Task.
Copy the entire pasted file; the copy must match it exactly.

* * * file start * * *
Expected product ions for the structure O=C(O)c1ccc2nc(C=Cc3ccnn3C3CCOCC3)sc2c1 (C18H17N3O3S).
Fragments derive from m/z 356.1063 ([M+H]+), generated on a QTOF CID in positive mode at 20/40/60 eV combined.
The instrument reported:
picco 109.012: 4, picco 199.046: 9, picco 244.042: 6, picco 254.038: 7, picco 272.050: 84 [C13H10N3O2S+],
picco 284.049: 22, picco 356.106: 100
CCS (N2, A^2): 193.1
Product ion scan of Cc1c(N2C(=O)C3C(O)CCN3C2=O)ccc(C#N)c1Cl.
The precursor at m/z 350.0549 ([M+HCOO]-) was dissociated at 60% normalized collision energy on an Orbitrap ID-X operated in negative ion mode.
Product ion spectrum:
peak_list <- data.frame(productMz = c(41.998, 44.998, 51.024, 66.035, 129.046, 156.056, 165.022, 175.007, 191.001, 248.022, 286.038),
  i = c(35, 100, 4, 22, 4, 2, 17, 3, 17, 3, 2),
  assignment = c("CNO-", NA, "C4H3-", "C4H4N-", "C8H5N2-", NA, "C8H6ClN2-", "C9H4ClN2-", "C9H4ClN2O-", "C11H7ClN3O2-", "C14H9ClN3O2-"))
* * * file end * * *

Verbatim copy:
Expected product ions for the structure O=C(O)c1ccc2nc(C=Cc3ccnn3C3CCOCC3)sc2c1 (C18H17N3O3S).
Fragments derive from m/z 356.1063 ([M+H]+), generated on a QTOF CID in positive mode at 20/40/60 eV combined.
The instrument reported:
picco 109.012: 4, picco 199.046: 9, picco 244.042: 6, picco 254.038: 7, picco 272.050: 84 [C13H10N3O2S+],
picco 284.049: 22, picco 356.106: 100
CCS (N2, A^2): 193.1
Product ion scan of Cc1c(N2C(=O)C3C(O)CCN3C2=O)ccc(C#N)c1Cl.
The precursor at m/z 350.0549 ([M+HCOO]-) was dissociated at 60% normalized collision energy on an Orbitrap ID-X operated in negative ion mode.
Product ion spectrum:
peak_list <- data.frame(productMz = c(41.998, 44.998, 51.024, 66.035, 129.046, 156.056, 165.022, 175.007, 191.001, 248.022, 286.038),
  i = c(35, 100, 4, 22, 4, 2, 17, 3, 17, 3, 2),
  assignment = c("CNO-", NA, "C4H3-", "C4H4N-", "C8H5N2-", NA, "C8H6ClN2-", "C9H4ClN2-", "C9H4ClN2O-", "C11H7ClN3O2-", "C14H9ClN3O2-"))